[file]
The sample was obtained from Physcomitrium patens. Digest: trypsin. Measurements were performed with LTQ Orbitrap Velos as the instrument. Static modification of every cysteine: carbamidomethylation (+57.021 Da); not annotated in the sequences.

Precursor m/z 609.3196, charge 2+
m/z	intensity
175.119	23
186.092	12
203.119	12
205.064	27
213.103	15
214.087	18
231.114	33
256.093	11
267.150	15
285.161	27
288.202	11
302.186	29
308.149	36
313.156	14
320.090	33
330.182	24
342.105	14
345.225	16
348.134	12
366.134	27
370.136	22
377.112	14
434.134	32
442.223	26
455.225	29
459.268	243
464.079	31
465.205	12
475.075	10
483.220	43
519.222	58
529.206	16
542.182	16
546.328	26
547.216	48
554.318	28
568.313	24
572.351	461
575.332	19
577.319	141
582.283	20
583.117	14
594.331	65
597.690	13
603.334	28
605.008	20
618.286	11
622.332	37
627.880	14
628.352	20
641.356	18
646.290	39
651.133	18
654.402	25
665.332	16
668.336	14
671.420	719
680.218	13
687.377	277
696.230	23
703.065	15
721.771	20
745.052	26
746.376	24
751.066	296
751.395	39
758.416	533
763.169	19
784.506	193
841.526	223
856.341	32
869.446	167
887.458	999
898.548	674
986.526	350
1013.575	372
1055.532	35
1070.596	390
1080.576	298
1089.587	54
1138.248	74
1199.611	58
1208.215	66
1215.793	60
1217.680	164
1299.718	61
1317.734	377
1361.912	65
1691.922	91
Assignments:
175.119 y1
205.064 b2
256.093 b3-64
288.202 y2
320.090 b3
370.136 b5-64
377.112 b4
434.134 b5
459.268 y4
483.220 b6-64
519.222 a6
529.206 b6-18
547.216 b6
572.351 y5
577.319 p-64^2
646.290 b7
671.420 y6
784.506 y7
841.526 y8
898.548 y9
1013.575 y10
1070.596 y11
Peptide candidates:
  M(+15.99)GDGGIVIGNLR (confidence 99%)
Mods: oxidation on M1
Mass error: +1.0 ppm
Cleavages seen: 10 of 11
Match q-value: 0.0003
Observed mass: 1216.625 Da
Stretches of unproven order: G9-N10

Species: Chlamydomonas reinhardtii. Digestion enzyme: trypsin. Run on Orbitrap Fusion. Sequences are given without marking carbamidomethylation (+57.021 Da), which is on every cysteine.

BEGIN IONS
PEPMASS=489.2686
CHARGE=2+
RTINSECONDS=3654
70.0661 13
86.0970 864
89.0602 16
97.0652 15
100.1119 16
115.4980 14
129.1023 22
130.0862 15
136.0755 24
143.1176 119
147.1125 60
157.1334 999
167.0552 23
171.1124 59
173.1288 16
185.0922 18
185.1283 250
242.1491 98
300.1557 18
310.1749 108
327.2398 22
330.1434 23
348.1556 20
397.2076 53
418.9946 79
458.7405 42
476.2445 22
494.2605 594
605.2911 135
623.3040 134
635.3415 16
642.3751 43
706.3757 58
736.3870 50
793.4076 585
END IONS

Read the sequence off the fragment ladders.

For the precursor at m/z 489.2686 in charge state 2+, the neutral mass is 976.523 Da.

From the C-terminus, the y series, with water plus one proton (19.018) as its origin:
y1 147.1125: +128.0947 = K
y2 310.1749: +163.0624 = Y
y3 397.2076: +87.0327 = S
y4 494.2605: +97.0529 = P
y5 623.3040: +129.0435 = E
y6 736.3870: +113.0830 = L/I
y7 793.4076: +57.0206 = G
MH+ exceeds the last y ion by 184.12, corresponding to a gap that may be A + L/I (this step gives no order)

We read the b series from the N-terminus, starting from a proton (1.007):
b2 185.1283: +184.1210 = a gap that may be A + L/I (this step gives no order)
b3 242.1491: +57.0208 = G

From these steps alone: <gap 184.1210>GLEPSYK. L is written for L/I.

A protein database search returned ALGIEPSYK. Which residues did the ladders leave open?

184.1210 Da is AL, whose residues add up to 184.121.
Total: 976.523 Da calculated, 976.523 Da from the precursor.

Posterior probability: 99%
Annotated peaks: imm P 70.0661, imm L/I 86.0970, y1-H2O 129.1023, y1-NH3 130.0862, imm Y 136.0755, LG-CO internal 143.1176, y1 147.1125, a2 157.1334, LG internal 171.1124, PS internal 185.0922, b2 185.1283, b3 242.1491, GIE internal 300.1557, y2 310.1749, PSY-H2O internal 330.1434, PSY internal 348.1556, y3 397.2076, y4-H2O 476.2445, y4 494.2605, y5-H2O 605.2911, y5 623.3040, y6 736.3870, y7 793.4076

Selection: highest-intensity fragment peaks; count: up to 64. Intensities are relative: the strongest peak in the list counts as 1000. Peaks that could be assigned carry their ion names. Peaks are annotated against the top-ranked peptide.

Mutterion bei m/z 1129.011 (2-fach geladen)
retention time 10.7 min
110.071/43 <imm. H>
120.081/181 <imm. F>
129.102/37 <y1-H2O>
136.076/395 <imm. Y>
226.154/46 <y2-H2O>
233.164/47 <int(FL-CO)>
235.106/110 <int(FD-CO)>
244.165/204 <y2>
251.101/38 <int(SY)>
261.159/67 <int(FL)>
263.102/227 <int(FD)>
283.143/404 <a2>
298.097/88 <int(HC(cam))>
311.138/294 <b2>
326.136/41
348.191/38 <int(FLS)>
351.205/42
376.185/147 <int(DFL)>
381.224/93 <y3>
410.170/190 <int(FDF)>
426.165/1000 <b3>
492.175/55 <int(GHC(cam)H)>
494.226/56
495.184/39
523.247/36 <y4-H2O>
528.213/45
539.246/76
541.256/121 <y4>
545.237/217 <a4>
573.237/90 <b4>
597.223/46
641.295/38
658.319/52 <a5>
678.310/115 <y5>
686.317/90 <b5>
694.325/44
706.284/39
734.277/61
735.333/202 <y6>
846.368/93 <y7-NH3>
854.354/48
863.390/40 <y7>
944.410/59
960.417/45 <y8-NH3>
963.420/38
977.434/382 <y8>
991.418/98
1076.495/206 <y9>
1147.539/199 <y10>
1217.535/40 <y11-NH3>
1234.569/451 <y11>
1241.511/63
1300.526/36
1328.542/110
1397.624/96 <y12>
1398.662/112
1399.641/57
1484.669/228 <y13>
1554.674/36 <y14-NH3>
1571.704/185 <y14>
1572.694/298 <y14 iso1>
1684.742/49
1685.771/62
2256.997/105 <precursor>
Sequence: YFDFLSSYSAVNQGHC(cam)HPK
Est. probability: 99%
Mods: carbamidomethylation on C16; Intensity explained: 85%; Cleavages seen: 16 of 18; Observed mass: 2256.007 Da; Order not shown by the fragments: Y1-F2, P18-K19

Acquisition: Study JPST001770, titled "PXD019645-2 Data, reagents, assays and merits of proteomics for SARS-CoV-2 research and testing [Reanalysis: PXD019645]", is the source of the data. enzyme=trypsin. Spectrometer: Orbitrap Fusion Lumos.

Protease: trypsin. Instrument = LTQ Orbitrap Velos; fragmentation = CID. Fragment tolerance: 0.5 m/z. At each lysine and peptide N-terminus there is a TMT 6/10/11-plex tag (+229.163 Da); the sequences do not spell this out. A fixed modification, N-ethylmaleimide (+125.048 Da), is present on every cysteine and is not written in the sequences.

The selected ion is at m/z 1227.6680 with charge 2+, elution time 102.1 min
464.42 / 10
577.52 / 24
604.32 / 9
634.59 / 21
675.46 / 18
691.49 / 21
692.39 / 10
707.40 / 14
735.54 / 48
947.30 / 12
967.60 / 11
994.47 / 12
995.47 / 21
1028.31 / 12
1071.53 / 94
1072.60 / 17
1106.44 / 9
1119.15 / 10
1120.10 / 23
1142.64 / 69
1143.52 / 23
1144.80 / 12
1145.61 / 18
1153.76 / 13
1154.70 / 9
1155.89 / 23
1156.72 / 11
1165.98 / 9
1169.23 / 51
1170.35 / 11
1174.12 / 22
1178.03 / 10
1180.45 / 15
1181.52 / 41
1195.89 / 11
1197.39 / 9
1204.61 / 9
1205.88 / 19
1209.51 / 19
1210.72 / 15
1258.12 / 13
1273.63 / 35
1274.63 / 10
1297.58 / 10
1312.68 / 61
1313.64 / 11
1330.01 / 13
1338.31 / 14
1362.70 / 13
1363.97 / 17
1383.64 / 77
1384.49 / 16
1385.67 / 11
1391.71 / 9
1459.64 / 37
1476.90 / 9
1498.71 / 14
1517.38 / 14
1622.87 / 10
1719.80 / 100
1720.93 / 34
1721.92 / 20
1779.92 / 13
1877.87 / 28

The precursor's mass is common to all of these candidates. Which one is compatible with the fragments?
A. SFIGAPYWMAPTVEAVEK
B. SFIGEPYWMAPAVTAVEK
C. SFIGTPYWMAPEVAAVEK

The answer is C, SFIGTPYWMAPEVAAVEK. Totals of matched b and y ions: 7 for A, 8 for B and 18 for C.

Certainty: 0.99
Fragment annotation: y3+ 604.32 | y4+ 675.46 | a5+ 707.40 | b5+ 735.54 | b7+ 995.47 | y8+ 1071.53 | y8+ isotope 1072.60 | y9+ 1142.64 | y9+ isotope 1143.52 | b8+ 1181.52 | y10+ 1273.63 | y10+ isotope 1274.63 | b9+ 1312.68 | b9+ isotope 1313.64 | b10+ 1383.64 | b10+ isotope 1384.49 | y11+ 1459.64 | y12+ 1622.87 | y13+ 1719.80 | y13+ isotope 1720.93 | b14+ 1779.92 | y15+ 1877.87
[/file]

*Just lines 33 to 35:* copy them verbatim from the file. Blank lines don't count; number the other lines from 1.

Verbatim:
483.220	43
519.222	58
529.206	16